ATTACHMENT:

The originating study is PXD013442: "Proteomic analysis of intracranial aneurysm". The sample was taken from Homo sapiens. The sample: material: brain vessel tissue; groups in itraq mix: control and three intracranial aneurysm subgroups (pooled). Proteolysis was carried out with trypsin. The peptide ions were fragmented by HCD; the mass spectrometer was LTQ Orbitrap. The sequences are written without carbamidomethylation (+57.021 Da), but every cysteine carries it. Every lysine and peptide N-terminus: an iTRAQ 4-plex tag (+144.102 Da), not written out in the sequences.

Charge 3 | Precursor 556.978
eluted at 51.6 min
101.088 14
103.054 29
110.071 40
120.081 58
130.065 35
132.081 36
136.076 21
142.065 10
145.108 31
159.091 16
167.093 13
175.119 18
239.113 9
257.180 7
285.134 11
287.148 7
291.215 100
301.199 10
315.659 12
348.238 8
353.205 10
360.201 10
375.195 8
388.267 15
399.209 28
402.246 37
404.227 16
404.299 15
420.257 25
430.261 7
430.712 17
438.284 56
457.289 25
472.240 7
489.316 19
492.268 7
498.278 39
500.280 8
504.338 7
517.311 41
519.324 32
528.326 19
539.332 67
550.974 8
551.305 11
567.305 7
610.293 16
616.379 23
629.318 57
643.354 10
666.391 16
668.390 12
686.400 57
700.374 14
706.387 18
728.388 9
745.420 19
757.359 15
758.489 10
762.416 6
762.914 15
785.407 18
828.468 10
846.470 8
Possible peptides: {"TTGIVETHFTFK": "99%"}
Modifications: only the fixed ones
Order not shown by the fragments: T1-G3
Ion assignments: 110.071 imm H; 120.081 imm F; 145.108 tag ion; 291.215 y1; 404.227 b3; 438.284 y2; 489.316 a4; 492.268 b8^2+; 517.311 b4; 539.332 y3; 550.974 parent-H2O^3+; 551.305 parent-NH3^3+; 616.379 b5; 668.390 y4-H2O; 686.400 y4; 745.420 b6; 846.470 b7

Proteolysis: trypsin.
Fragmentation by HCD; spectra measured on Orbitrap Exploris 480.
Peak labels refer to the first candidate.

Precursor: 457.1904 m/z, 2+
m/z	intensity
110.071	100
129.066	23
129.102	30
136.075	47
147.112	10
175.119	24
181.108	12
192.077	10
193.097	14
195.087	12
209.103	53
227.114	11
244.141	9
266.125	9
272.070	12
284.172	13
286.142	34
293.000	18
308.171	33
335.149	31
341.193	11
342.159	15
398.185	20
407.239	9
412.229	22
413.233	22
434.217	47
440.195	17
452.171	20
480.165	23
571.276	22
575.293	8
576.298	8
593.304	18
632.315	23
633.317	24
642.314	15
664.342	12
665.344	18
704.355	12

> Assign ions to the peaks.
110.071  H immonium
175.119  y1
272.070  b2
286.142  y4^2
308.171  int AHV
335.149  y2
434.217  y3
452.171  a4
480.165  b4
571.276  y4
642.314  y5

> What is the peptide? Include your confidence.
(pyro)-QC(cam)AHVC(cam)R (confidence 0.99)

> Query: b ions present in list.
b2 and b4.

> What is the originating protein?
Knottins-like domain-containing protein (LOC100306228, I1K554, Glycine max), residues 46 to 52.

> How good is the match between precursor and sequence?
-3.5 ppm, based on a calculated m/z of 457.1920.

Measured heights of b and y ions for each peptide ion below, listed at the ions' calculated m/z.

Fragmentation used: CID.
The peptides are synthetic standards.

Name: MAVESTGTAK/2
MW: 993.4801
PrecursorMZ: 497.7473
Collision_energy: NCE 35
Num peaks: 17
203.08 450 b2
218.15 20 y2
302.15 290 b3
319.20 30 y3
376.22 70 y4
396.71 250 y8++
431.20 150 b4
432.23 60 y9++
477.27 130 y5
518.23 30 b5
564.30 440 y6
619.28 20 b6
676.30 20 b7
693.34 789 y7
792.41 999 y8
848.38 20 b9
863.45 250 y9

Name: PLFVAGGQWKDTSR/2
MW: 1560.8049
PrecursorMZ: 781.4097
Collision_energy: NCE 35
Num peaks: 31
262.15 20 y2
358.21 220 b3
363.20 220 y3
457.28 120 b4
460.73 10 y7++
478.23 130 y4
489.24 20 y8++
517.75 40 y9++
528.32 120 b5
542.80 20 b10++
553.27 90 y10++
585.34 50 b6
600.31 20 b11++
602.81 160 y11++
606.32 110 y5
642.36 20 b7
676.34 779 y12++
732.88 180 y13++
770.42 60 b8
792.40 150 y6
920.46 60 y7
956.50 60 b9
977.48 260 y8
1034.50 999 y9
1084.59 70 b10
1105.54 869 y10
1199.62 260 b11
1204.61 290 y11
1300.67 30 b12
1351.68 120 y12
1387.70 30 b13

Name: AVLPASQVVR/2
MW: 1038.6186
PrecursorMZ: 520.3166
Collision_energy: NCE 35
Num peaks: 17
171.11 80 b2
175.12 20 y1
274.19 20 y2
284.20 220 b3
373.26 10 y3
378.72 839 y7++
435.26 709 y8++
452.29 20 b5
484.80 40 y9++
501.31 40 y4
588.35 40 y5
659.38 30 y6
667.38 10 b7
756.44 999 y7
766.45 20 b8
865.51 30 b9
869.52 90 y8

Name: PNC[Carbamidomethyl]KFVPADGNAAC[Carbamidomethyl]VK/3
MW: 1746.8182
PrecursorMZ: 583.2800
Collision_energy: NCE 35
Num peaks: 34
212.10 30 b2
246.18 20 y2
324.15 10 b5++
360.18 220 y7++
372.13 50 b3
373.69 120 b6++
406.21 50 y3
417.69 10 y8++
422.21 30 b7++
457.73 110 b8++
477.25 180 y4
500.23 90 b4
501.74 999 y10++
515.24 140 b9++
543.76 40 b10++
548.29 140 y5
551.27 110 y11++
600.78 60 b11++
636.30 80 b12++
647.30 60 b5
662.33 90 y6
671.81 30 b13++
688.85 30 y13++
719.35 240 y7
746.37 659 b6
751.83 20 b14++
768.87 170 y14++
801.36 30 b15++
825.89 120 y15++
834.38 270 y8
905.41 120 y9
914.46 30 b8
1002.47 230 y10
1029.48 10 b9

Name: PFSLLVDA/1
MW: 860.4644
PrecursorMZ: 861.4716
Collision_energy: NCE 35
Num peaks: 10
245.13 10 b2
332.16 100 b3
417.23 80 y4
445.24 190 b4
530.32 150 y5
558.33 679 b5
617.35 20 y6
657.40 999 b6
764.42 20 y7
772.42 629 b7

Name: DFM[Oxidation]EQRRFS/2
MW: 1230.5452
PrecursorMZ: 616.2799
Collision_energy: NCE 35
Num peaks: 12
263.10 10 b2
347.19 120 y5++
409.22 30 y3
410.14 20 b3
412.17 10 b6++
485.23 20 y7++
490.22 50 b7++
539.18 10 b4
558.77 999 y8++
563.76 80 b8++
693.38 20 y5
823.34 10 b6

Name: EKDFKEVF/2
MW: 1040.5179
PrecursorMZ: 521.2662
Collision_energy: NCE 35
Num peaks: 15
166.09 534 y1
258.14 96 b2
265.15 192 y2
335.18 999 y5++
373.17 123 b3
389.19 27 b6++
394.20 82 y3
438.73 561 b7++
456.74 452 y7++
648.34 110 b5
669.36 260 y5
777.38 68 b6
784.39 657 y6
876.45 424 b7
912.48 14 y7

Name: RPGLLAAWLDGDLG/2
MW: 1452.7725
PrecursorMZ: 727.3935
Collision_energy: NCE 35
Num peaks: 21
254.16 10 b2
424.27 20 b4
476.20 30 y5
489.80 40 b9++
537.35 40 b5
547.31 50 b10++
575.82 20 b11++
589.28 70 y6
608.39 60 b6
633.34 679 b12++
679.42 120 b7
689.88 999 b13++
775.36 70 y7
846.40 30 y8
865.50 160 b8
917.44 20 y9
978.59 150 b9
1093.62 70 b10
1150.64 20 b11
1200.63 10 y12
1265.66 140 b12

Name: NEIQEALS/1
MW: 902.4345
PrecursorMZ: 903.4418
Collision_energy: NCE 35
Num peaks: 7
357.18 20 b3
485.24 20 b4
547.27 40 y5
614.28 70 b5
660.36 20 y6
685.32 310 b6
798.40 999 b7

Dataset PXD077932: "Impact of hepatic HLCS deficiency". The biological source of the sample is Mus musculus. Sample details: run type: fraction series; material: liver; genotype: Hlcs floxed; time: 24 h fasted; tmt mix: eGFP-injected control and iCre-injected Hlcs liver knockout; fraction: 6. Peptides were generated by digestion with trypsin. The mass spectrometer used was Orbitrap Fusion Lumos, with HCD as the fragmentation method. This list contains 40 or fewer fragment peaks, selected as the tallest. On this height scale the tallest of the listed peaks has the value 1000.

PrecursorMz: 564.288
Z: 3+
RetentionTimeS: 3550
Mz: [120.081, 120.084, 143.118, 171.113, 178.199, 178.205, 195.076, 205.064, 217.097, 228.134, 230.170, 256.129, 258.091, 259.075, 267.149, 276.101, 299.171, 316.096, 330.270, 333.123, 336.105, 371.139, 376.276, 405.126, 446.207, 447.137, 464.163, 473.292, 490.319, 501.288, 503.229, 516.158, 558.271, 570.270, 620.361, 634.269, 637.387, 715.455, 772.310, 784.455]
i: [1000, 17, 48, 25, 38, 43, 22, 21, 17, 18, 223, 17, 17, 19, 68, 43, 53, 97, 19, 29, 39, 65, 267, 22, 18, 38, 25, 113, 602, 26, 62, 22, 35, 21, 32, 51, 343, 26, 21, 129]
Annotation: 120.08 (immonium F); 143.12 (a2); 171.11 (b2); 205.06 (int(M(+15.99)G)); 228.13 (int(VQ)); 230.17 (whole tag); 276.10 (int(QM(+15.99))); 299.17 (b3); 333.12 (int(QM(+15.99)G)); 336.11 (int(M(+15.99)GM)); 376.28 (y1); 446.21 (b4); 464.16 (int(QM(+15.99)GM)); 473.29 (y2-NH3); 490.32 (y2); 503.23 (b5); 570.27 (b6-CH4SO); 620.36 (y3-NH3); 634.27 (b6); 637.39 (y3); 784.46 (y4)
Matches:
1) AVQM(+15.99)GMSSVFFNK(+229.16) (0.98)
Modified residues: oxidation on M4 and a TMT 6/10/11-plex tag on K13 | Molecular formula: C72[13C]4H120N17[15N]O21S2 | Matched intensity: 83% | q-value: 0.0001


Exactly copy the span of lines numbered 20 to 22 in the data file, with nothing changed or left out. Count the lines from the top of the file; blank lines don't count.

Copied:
291.215 100
301.199 10
315.659 12